TABLE 1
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TABLE 1. Features of two related CdLS patients.

At infancy she exhibited a slight hypertonia, poor sucking reflex and a poor weight gain. At the age of 2 years she started to suffer from constipation. She was able to sit unsupported around the age of 8 months, walk independently around the age of 13 months. She started to pronounce syllables around the age of 2 years, used simple words around the age of 3 years, but only at the age of 4 years she started to speak with full sentences. She finished regular primary and secondary school with a great help from her parents. She is a very nice person, easily making contact with other people. Currently, with her parents’ help, she is taking care of her son (Individual 2). Her first pregnancy terminated with a miscarriage at the 23rd week of gestation, but prenatal genetic tests were not performed in that case. All clinical features are summarized in Table 1.

Individual 2, the 8 years old son of Individual 1, was the first-born child of 33-year-old mother and 34-year-old healthy father. The pregnancy was complicated by gestational diabetes, regulated by diet and insulin. He was born at 38 weeks of gestation by cesarean section due to placental insufficiency. His birth weight, birth length, and the head circumference were 2870 g (-1.01 SD), 49 cm (-0.91 SD), and 32 cm (-2.07 SD), respectively. His hands and feet were small but not malformed. Bilateral clinodactyly of the fifth finger was evident. He presented with hirsutism and mild craniofacial dysmorphism (Figure 1E and Table 1).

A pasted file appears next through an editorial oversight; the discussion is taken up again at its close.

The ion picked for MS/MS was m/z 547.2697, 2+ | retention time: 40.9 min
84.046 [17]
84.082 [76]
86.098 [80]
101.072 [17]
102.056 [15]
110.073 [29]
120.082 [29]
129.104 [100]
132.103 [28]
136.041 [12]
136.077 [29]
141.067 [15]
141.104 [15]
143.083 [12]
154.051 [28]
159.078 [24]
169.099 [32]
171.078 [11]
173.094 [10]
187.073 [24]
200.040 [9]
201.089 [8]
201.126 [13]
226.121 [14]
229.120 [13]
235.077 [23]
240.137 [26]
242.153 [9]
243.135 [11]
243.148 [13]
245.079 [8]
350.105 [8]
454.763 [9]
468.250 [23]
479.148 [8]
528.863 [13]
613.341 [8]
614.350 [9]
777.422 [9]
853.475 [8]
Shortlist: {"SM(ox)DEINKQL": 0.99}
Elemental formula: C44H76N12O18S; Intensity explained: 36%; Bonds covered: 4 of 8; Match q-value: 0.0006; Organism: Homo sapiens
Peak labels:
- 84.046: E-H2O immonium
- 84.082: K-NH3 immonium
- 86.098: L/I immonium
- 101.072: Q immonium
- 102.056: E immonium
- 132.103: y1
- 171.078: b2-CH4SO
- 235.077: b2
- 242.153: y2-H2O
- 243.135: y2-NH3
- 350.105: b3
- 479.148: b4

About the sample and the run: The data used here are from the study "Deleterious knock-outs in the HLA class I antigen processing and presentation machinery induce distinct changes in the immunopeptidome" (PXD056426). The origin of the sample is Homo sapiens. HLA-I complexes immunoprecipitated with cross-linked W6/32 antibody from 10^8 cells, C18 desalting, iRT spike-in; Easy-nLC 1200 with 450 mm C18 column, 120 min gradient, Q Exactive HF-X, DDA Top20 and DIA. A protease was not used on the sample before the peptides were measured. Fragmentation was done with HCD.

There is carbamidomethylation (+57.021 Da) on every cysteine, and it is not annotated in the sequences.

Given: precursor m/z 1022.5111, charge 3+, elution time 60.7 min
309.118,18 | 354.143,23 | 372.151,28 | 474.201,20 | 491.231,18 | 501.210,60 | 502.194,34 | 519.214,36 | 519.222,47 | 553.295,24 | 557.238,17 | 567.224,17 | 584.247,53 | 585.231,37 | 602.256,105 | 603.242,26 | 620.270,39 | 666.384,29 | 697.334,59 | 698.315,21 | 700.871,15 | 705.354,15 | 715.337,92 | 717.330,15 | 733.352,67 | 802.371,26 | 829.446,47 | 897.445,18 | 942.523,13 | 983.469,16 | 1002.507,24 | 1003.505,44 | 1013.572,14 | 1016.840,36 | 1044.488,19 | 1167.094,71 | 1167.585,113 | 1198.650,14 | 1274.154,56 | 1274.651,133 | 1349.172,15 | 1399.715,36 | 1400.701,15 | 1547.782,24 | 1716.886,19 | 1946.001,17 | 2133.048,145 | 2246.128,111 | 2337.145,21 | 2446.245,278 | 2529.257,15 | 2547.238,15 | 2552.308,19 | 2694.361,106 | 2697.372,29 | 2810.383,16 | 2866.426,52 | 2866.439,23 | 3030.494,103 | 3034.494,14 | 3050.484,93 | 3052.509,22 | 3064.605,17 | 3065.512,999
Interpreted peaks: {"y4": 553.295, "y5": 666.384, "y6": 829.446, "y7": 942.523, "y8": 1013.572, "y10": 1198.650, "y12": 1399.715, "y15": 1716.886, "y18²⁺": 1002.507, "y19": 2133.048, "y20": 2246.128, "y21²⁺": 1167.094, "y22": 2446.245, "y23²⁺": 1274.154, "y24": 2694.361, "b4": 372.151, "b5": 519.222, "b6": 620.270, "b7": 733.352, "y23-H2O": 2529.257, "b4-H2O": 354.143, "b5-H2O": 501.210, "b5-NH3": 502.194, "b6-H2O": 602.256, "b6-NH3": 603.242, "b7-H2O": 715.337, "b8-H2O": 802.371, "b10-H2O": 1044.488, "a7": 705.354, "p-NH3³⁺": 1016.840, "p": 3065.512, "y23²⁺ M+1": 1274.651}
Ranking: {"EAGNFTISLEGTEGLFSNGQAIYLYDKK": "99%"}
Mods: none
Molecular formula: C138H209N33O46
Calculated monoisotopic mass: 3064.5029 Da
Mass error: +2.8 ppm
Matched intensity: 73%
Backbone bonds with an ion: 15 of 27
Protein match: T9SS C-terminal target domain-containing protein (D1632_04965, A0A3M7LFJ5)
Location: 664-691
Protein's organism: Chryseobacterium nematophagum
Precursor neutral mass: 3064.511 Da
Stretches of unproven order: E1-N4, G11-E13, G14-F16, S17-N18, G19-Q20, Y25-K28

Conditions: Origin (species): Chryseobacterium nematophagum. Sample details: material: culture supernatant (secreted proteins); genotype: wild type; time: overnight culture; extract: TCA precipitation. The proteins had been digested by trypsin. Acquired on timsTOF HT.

He demonstrated cryptorchidism and inguinal hernia. In addition, transient hypoglycemia, icterus, and lack of the sucking reflex were observed. During infancy, he had clinical features compatible with gastroesophageal reflux disease (GERD), although it could not be confirmed by pH-metry and endoscopy. The audiometry and auditory brainstem response (ABR) performed at the age of 1 year revealed a mild bilateral sensorineural hearing loss (20 dB). Hand roentgenograms performed in the age of 3 years revealed a delayed bone age.

The patient exhibited motor and language delays. He was able to sit unsupported around the age of 12 months and to walk independently around the age of 18 months. He started to speak syllables around the age of 2 years, simple words around the age of 4 years. At the present time, he still has limited speech abilities. He presents with autistic-like features, some episodes of aggression, and self-injurious behavior. All clinical features are summarized in Table 1.